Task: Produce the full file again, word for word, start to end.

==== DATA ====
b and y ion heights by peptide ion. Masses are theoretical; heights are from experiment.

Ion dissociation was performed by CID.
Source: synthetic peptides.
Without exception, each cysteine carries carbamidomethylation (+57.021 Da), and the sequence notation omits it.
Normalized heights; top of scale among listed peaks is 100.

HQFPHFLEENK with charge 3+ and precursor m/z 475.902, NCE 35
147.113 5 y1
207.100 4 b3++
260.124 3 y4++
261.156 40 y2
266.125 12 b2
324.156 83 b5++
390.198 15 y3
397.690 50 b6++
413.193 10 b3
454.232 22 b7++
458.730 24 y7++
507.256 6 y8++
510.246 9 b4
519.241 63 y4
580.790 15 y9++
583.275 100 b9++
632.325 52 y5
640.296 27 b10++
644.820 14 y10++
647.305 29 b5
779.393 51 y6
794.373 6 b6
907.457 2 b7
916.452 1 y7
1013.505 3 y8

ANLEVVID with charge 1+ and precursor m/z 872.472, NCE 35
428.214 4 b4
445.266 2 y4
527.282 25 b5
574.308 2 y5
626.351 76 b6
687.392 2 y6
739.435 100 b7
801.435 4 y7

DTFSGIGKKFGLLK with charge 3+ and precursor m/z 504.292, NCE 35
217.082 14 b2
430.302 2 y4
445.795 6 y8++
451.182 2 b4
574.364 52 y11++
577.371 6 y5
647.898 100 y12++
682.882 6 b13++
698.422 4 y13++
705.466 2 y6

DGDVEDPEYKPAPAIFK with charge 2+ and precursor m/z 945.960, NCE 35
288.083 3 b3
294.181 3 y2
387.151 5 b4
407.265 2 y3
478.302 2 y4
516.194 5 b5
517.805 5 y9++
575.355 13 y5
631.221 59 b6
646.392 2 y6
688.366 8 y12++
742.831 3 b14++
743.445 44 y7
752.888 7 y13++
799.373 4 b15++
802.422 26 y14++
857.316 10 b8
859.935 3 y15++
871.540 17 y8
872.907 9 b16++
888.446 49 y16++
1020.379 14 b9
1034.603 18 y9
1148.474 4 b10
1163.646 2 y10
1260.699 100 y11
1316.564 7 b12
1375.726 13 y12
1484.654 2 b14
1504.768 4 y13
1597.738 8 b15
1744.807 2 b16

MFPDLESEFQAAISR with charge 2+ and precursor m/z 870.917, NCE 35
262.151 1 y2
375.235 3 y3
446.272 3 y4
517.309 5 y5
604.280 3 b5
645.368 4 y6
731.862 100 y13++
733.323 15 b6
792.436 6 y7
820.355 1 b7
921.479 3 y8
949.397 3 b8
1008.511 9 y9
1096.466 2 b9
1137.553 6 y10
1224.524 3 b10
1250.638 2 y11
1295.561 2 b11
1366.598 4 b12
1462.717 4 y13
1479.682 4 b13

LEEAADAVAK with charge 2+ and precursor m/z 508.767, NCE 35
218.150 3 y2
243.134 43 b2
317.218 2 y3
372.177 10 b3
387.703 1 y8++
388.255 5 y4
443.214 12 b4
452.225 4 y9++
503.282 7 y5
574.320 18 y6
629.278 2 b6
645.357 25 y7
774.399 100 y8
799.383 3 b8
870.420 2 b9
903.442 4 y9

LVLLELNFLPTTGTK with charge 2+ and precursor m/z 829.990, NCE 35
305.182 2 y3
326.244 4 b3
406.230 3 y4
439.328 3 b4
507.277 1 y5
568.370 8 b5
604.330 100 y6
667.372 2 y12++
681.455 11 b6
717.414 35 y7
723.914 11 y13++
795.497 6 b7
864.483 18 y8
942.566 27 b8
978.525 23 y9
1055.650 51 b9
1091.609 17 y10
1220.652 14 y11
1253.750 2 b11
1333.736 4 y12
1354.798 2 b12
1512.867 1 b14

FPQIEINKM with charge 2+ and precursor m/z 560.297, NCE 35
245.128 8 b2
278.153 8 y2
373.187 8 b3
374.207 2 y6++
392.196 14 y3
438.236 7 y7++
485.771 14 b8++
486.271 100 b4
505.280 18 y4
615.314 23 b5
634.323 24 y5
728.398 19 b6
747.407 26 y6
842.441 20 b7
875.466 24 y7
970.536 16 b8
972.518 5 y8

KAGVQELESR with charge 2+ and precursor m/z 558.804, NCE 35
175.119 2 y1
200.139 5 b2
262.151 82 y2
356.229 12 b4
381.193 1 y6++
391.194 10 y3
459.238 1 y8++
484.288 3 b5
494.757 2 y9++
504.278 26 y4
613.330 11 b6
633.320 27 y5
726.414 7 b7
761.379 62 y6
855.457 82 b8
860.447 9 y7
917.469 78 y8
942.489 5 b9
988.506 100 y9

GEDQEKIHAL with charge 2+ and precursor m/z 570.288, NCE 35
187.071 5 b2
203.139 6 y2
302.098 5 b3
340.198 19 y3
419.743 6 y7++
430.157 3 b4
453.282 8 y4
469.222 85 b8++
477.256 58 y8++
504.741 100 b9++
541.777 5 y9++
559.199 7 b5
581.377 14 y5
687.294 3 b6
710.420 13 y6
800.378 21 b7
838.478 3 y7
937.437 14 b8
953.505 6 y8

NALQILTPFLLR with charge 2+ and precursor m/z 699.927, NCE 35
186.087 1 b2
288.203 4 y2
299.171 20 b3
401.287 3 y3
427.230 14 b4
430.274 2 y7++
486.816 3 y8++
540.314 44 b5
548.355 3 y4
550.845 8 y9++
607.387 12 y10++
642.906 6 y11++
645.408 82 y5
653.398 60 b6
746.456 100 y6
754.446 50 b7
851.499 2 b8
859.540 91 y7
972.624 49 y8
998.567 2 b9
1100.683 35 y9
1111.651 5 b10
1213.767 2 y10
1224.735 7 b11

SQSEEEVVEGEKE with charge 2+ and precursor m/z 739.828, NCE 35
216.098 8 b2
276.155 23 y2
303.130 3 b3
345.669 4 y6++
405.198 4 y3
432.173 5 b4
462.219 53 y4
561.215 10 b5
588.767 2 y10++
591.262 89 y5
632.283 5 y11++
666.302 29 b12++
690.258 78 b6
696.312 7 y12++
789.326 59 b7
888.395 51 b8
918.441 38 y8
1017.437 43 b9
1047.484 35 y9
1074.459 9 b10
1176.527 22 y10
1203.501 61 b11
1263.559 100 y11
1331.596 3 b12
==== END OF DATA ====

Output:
b and y ion heights by peptide ion. Masses are theoretical; heights are from experiment.

Ion dissociation was performed by CID.
Source: synthetic peptides.
Without exception, each cysteine carries carbamidomethylation (+57.021 Da), and the sequence notation omits it.
Normalized heights; top of scale among listed peaks is 100.

HQFPHFLEENK with charge 3+ and precursor m/z 475.902, NCE 35
147.113 5 y1
207.100 4 b3++
260.124 3 y4++
261.156 40 y2
266.125 12 b2
324.156 83 b5++
390.198 15 y3
397.690 50 b6++
413.193 10 b3
454.232 22 b7++
458.730 24 y7++
507.256 6 y8++
510.246 9 b4
519.241 63 y4
580.790 15 y9++
583.275 100 b9++
632.325 52 y5
640.296 27 b10++
644.820 14 y10++
647.305 29 b5
779.393 51 y6
794.373 6 b6
907.457 2 b7
916.452 1 y7
1013.505 3 y8

ANLEVVID with charge 1+ and precursor m/z 872.472, NCE 35
428.214 4 b4
445.266 2 y4
527.282 25 b5
574.308 2 y5
626.351 76 b6
687.392 2 y6
739.435 100 b7
801.435 4 y7

DTFSGIGKKFGLLK with charge 3+ and precursor m/z 504.292, NCE 35
217.082 14 b2
430.302 2 y4
445.795 6 y8++
451.182 2 b4
574.364 52 y11++
577.371 6 y5
647.898 100 y12++
682.882 6 b13++
698.422 4 y13++
705.466 2 y6

DGDVEDPEYKPAPAIFK with charge 2+ and precursor m/z 945.960, NCE 35
288.083 3 b3
294.181 3 y2
387.151 5 b4
407.265 2 y3
478.302 2 y4
516.194 5 b5
517.805 5 y9++
575.355 13 y5
631.221 59 b6
646.392 2 y6
688.366 8 y12++
742.831 3 b14++
743.445 44 y7
752.888 7 y13++
799.373 4 b15++
802.422 26 y14++
857.316 10 b8
859.935 3 y15++
871.540 17 y8
872.907 9 b16++
888.446 49 y16++
1020.379 14 b9
1034.603 18 y9
1148.474 4 b10
1163.646 2 y10
1260.699 100 y11
1316.564 7 b12
1375.726 13 y12
1484.654 2 b14
1504.768 4 y13
1597.738 8 b15
1744.807 2 b16

MFPDLESEFQAAISR with charge 2+ and precursor m/z 870.917, NCE 35
262.151 1 y2
375.235 3 y3
446.272 3 y4
517.309 5 y5
604.280 3 b5
645.368 4 y6
731.862 100 y13++
733.323 15 b6
792.436 6 y7
820.355 1 b7
921.479 3 y8
949.397 3 b8
1008.511 9 y9
1096.466 2 b9
1137.553 6 y10
1224.524 3 b10
1250.638 2 y11
1295.561 2 b11
1366.598 4 b12
1462.717 4 y13
1479.682 4 b13

LEEAADAVAK with charge 2+ and precursor m/z 508.767, NCE 35
218.150 3 y2
243.134 43 b2
317.218 2 y3
372.177 10 b3
387.703 1 y8++
388.255 5 y4
443.214 12 b4
452.225 4 y9++
503.282 7 y5
574.320 18 y6
629.278 2 b6
645.357 25 y7
774.399 100 y8
799.383 3 b8
870.420 2 b9
903.442 4 y9

LVLLELNFLPTTGTK with charge 2+ and precursor m/z 829.990, NCE 35
305.182 2 y3
326.244 4 b3
406.230 3 y4
439.328 3 b4
507.277 1 y5
568.370 8 b5
604.330 100 y6
667.372 2 y12++
681.455 11 b6
717.414 35 y7
723.914 11 y13++
795.497 6 b7
864.483 18 y8
942.566 27 b8
978.525 23 y9
1055.650 51 b9
1091.609 17 y10
1220.652 14 y11
1253.750 2 b11
1333.736 4 y12
1354.798 2 b12
1512.867 1 b14

FPQIEINKM with charge 2+ and precursor m/z 560.297, NCE 35
245.128 8 b2
278.153 8 y2
373.187 8 b3
374.207 2 y6++
392.196 14 y3
438.236 7 y7++
485.771 14 b8++
486.271 100 b4
505.280 18 y4
615.314 23 b5
634.323 24 y5
728.398 19 b6
747.407 26 y6
842.441 20 b7
875.466 24 y7
970.536 16 b8
972.518 5 y8

KAGVQELESR with charge 2+ and precursor m/z 558.804, NCE 35
175.119 2 y1
200.139 5 b2
262.151 82 y2
356.229 12 b4
381.193 1 y6++
391.194 10 y3
459.238 1 y8++
484.288 3 b5
494.757 2 y9++
504.278 26 y4
613.330 11 b6
633.320 27 y5
726.414 7 b7
761.379 62 y6
855.457 82 b8
860.447 9 y7
917.469 78 y8
942.489 5 b9
988.506 100 y9

GEDQEKIHAL with charge 2+ and precursor m/z 570.288, NCE 35
187.071 5 b2
203.139 6 y2
302.098 5 b3
340.198 19 y3
419.743 6 y7++
430.157 3 b4
453.282 8 y4
469.222 85 b8++
477.256 58 y8++
504.741 100 b9++
541.777 5 y9++
559.199 7 b5
581.377 14 y5
687.294 3 b6
710.420 13 y6
800.378 21 b7
838.478 3 y7
937.437 14 b8
953.505 6 y8

NALQILTPFLLR with charge 2+ and precursor m/z 699.927, NCE 35
186.087 1 b2
288.203 4 y2
299.171 20 b3
401.287 3 y3
427.230 14 b4
430.274 2 y7++
486.816 3 y8++
540.314 44 b5
548.355 3 y4
550.845 8 y9++
607.387 12 y10++
642.906 6 y11++
645.408 82 y5
653.398 60 b6
746.456 100 y6
754.446 50 b7
851.499 2 b8
859.540 91 y7
972.624 49 y8
998.567 2 b9
1100.683 35 y9
1111.651 5 b10
1213.767 2 y10
1224.735 7 b11

SQSEEEVVEGEKE with charge 2+ and precursor m/z 739.828, NCE 35
216.098 8 b2
276.155 23 y2
303.130 3 b3
345.669 4 y6++
405.198 4 y3
432.173 5 b4
462.219 53 y4
561.215 10 b5
588.767 2 y10++
591.262 89 y5
632.283 5 y11++
666.302 29 b12++
690.258 78 b6
696.312 7 y12++
789.326 59 b7
888.395 51 b8
918.441 38 y8
1017.437 43 b9
1047.484 35 y9
1074.459 9 b10
1176.527 22 y10
1203.501 61 b11
1263.559 100 y11
1331.596 3 b12